- The Washington Times - Wednesday, October 2, 2013

A massive wave of jellyfish has shut down one of the world’s largest nuclear reactors, located in southeastern Sweden, and marine biologists are warning of more of the same.

The jellyfish clogged the pipes at the Oskarshamn nuclear plant, NBC reported. Engineers were forced to shut down operations, or else face the effects of overheating.

The plant provides 1,400 megawatts of output and is the largest boiling-water reactor around the world, said Anders Osterberg, a spokesman for the company that operates the plant, in an NBC report.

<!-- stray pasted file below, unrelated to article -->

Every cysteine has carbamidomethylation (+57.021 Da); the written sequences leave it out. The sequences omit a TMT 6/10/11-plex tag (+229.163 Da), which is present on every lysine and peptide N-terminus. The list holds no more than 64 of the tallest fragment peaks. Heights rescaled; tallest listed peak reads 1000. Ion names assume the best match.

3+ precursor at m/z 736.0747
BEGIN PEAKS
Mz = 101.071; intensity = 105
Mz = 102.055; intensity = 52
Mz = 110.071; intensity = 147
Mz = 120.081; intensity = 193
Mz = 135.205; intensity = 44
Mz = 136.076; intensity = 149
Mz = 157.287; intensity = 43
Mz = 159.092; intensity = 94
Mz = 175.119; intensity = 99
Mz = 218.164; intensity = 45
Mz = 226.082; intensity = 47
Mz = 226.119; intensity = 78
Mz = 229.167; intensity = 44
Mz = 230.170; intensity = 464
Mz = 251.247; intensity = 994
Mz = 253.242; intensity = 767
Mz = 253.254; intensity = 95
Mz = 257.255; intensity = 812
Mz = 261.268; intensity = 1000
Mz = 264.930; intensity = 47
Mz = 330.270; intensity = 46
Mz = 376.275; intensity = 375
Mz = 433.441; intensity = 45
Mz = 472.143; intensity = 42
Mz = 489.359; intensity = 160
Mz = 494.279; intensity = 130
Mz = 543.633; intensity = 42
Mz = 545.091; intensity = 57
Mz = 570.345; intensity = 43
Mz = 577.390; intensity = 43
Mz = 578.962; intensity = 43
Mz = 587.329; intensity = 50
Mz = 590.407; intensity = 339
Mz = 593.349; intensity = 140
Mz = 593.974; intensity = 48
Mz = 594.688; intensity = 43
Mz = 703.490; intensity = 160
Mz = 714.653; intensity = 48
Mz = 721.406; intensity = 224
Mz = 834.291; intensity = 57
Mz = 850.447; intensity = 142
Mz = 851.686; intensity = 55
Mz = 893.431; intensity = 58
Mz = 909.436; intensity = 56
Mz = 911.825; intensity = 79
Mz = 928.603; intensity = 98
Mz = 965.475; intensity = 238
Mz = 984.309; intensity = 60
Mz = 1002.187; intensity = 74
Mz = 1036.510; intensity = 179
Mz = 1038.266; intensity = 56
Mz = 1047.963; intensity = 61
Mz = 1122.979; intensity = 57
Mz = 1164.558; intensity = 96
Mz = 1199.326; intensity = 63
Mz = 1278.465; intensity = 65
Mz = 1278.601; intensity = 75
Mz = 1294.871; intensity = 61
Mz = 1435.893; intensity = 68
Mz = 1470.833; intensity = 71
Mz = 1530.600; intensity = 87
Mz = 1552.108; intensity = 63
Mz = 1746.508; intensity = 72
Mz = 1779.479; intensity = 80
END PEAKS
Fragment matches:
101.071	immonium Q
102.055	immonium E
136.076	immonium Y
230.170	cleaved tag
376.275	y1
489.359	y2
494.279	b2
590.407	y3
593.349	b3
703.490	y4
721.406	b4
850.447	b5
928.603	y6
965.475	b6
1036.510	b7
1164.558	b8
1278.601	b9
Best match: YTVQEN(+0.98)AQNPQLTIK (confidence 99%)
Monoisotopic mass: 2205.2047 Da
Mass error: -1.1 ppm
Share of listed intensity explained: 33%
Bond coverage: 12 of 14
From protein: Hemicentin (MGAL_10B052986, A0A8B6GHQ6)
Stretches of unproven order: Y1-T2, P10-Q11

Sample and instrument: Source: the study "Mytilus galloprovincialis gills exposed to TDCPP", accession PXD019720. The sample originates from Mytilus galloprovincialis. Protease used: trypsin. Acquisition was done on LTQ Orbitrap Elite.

Jellyfish aren’t exactly a new dilemma for nuclear plants. A California plant had to shutter operations temporarily in 2012 after jellyfish-like organisms, called sea salp, clogged pipes. But the problem is growing and only promises to worsen over time.

“It’s true that there seems to be more and more of these extreme cases of blooming jellyfish,” said Lene Moller, a researcher at the Swedish Institute for the Marine Environment, NBC reported.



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